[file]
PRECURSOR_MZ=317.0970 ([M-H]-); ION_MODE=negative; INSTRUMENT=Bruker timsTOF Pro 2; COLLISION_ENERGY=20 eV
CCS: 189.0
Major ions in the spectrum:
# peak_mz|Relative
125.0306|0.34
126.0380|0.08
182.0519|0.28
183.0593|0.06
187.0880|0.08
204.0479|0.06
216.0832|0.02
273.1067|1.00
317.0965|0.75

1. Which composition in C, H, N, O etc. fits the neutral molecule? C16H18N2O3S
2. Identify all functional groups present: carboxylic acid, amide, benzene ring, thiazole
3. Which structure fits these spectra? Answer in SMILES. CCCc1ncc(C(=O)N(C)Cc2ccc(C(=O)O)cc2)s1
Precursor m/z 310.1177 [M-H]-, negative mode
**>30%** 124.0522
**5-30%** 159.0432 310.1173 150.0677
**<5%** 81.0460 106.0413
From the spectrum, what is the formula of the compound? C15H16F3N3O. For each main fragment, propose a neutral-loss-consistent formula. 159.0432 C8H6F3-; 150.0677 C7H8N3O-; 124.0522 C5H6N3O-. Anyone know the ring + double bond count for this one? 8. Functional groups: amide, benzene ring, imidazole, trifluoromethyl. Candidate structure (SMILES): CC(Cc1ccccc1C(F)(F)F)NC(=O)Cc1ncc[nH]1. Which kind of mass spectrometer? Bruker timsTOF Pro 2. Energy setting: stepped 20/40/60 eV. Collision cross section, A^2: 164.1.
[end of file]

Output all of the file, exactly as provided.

PRECURSOR_MZ=317.0970 ([M-H]-); ION_MODE=negative; INSTRUMENT=Bruker timsTOF Pro 2; COLLISION_ENERGY=20 eV
CCS: 189.0
Major ions in the spectrum:
# peak_mz|Relative
125.0306|0.34
126.0380|0.08
182.0519|0.28
183.0593|0.06
187.0880|0.08
204.0479|0.06
216.0832|0.02
273.1067|1.00
317.0965|0.75

1. Which composition in C, H, N, O etc. fits the neutral molecule? C16H18N2O3S
2. Identify all functional groups present: carboxylic acid, amide, benzene ring, thiazole
3. Which structure fits these spectra? Answer in SMILES. CCCc1ncc(C(=O)N(C)Cc2ccc(C(=O)O)cc2)s1
Precursor m/z 310.1177 [M-H]-, negative mode
**>30%** 124.0522
**5-30%** 159.0432 310.1173 150.0677
**<5%** 81.0460 106.0413
From the spectrum, what is the formula of the compound? C15H16F3N3O. For each main fragment, propose a neutral-loss-consistent formula. 159.0432 C8H6F3-; 150.0677 C7H8N3O-; 124.0522 C5H6N3O-. Anyone know the ring + double bond count for this one? 8. Functional groups: amide, benzene ring, imidazole, trifluoromethyl. Candidate structure (SMILES): CC(Cc1ccccc1C(F)(F)F)NC(=O)Cc1ncc[nH]1. Which kind of mass spectrometer? Bruker timsTOF Pro 2. Energy setting: stepped 20/40/60 eV. Collision cross section, A^2: 164.1.